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-All right, Thrivers. We have a treat today. We have a gentleman by the name of Mr. Augustine who's here. He is the Thriver of the Month and he has a boatload, a mountain, of questions for us.
And this one is a great, it's about capital. And you wrote here, how does my desire to expand my operations through franchising impact how I should raise capital upfront? Can you walk me through what you mean by that?
-Yeah. My the big idea is opening up a series brewery coffee houses.
-Think the best of craft beer meets the best of coffee.
-And I want to take this idea and I want to blow it up into a franchise. And so we don't have store one open but I want to think with the end in mind upfront so that I don't wind up having to do a bunch of corrections later on.
And so I'm not sure what that means in terms of any changes, in terms of approaching investors and things like that.
-Well, just so that I and the Thrivers can, kind of, get where you're coming from here, how big of a store is this going to be in your mind, in your vision?
AUGUSTINE: Take your average size, say, Starbucks, expand it about 10%, maybe 15% tops, in terms of size. Some locations may have a brew house in-house. Others may not and may just bring product in.
-And what's the proposed name of this place?
AUGUSTINE: It's going to be Augustino's Brewing.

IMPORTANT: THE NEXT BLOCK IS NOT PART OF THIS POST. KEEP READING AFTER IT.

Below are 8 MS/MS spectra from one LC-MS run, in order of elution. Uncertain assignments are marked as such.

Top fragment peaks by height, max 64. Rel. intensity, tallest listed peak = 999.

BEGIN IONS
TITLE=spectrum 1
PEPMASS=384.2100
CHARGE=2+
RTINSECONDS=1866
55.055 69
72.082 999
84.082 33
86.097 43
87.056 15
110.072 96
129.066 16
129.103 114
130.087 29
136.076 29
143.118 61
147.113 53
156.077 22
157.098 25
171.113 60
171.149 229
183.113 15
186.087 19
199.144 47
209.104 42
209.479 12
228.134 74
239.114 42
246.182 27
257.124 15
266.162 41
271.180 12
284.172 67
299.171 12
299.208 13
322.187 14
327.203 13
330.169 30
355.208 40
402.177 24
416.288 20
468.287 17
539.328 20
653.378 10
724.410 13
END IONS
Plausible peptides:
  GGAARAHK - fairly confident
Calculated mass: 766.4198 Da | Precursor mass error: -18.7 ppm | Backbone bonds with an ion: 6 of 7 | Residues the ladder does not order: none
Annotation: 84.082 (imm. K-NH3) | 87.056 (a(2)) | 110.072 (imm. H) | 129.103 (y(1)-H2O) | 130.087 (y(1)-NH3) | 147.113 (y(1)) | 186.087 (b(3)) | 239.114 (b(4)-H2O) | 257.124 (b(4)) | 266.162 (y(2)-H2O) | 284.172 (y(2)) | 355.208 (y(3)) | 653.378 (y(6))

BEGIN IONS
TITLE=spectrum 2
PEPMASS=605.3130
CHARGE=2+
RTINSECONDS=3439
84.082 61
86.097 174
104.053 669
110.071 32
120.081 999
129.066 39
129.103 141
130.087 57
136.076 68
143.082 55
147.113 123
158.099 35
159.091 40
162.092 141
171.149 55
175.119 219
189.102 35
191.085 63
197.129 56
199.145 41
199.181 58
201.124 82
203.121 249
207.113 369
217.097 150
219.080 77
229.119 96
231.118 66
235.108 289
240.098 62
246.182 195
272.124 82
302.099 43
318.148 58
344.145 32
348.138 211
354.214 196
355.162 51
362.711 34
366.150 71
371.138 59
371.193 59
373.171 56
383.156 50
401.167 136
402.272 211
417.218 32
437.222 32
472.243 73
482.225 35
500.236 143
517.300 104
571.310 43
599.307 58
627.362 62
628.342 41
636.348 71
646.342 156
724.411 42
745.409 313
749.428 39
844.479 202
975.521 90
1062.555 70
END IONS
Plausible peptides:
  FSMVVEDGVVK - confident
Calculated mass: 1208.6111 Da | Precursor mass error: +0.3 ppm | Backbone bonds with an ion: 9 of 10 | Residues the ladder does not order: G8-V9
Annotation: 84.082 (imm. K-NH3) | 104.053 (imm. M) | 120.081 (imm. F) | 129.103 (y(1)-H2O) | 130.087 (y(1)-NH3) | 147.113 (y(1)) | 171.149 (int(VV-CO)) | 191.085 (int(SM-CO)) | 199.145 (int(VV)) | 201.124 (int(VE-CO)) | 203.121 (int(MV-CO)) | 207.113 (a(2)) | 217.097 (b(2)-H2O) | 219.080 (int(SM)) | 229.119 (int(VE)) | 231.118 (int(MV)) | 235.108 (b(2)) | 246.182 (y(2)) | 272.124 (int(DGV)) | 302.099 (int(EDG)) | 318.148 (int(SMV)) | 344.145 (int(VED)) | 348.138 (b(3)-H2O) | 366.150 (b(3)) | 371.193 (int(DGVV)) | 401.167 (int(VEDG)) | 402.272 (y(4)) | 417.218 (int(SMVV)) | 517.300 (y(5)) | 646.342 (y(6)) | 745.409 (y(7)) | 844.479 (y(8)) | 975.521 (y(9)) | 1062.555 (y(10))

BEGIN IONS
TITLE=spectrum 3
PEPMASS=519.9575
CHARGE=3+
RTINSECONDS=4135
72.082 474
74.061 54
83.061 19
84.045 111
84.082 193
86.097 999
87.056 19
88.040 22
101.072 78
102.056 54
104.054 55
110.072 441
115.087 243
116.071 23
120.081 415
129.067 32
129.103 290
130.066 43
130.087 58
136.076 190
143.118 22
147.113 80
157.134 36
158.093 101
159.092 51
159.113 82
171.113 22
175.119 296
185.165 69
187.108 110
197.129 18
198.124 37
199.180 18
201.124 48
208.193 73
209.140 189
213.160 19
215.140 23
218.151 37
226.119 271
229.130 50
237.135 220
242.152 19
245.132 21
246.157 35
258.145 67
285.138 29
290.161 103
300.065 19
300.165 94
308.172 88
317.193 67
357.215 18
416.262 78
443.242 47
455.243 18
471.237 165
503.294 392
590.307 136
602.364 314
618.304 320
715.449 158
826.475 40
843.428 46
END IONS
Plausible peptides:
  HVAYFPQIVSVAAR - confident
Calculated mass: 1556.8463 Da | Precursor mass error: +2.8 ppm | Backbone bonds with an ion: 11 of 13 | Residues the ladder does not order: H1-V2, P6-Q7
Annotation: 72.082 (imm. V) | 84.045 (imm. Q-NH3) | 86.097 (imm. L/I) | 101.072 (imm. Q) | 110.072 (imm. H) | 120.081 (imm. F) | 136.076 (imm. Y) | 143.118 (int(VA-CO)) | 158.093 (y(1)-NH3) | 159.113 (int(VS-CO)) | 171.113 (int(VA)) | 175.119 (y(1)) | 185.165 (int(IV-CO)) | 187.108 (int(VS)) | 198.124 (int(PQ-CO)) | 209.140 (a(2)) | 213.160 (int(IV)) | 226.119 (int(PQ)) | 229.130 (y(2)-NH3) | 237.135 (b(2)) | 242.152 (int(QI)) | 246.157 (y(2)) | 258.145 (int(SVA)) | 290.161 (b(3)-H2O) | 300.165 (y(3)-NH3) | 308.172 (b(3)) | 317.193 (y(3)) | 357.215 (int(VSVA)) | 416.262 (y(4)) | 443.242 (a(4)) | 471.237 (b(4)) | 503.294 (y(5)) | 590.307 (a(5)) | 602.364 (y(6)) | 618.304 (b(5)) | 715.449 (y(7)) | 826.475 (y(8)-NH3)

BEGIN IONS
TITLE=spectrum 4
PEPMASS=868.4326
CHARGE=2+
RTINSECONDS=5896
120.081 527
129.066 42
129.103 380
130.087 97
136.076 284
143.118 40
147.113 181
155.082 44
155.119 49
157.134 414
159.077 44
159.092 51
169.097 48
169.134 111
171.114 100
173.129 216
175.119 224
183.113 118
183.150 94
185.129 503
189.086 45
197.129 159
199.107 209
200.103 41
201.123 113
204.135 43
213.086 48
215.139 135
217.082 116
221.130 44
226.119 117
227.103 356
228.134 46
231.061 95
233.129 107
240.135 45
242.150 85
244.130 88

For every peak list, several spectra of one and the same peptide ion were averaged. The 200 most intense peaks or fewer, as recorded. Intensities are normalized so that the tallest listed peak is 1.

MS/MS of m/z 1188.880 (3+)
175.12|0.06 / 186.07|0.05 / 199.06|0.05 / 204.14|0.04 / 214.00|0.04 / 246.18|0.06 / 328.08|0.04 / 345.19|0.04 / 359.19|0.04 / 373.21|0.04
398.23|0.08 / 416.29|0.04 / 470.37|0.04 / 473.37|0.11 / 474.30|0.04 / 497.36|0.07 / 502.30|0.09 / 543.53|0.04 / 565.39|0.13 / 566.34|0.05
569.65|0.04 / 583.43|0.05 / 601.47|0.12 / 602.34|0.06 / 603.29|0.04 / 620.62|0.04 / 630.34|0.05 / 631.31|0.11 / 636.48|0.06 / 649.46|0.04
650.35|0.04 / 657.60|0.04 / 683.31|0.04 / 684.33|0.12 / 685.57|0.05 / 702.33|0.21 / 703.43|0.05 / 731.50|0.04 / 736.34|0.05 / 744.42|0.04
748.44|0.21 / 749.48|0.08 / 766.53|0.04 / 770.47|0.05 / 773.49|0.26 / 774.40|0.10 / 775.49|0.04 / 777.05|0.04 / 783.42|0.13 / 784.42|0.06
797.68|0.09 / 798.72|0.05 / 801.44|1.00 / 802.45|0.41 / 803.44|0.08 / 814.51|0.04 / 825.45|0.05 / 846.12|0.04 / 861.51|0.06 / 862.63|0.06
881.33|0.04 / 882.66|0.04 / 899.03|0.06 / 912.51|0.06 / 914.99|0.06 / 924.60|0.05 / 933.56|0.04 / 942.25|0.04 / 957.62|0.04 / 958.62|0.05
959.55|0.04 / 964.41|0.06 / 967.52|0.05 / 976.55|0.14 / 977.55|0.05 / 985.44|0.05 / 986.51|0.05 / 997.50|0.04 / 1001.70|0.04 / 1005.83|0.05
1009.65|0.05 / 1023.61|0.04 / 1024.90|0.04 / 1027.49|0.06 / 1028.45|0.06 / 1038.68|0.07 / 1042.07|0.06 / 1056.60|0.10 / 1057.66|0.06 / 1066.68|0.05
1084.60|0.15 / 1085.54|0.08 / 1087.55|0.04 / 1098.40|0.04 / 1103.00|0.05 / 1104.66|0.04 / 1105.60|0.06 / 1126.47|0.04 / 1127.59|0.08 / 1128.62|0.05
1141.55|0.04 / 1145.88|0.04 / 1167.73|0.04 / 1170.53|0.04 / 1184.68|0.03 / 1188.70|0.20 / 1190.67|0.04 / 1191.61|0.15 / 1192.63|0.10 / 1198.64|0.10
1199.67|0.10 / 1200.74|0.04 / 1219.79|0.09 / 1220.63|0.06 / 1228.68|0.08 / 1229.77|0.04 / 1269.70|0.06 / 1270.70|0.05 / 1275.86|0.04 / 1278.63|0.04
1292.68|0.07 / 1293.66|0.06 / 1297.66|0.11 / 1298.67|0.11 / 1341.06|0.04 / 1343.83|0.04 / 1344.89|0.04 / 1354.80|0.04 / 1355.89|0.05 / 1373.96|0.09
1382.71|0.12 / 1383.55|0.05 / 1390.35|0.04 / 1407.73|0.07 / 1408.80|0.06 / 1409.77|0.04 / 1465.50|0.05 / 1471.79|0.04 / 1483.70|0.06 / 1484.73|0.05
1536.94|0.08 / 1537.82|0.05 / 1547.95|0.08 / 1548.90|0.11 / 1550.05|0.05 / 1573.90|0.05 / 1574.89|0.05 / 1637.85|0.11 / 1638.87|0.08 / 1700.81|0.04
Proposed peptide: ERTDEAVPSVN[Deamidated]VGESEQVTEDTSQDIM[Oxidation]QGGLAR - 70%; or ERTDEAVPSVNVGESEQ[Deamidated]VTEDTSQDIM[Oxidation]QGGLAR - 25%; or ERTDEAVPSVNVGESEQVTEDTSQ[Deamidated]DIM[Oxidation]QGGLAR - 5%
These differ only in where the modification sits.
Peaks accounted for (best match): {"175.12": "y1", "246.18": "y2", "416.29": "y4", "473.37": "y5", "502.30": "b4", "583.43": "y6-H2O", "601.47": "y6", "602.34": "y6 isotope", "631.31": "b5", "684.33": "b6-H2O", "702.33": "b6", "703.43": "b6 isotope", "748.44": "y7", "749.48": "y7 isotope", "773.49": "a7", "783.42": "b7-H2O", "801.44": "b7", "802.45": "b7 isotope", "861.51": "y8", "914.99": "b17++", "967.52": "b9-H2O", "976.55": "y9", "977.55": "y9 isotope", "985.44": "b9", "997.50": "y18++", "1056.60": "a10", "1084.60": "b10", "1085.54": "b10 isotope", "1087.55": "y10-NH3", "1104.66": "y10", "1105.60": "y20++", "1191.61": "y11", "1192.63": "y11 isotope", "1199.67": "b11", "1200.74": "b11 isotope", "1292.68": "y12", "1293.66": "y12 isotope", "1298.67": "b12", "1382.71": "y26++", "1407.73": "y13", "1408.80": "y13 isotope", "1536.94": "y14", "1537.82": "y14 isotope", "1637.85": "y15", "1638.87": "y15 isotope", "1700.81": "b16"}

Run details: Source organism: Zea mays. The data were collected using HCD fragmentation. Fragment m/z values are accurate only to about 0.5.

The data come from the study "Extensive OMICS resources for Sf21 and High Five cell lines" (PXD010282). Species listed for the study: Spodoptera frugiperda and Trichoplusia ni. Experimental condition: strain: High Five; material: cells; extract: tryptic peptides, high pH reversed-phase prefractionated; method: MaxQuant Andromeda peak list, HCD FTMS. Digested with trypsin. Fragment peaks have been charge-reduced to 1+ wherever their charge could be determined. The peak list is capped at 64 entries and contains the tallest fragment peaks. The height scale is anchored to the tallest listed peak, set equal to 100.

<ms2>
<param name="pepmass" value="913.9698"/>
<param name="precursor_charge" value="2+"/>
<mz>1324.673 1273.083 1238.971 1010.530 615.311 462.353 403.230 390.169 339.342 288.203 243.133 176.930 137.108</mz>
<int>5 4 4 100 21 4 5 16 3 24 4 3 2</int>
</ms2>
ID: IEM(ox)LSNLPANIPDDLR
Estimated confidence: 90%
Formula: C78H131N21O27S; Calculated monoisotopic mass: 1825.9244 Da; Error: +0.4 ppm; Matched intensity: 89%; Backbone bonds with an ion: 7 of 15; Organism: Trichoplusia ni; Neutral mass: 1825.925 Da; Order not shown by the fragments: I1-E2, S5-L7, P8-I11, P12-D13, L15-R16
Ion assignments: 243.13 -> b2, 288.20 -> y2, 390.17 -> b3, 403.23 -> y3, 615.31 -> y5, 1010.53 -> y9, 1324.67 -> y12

CLAY: OK. So I'm just to put a little A logo on the front here. You know, let's just pretend this is your store right here. And so this would have the brewery. You're going to serve beer and coffee?
AUGUSTINE: That's correct.
-OK. And do you any idea right now-- and again, we're working through all these issues, so if you don't, it's fine-- but do you have any idea-- we'll put a little sidewalk up here-- how much is this going to cost to open up one in your mind?
AUGUSTINE: Open up one is going to be, low end, about 250K, high end, about 600K, In terms of getting it rolling.
CLAY: Well, if you want to franchise, there is a document that we're going to go ahead and attach here called The Road to Franchising. And I want you to write that down, OK? The road to Franchising.
It's a document I'm going to share with you, it's very specific. I've worked with a lot of companies, advised companies that are very successful franchises. Worked with people who've wanted to franchise, help people grow their companies.
I'm going to get this to you, very specific document.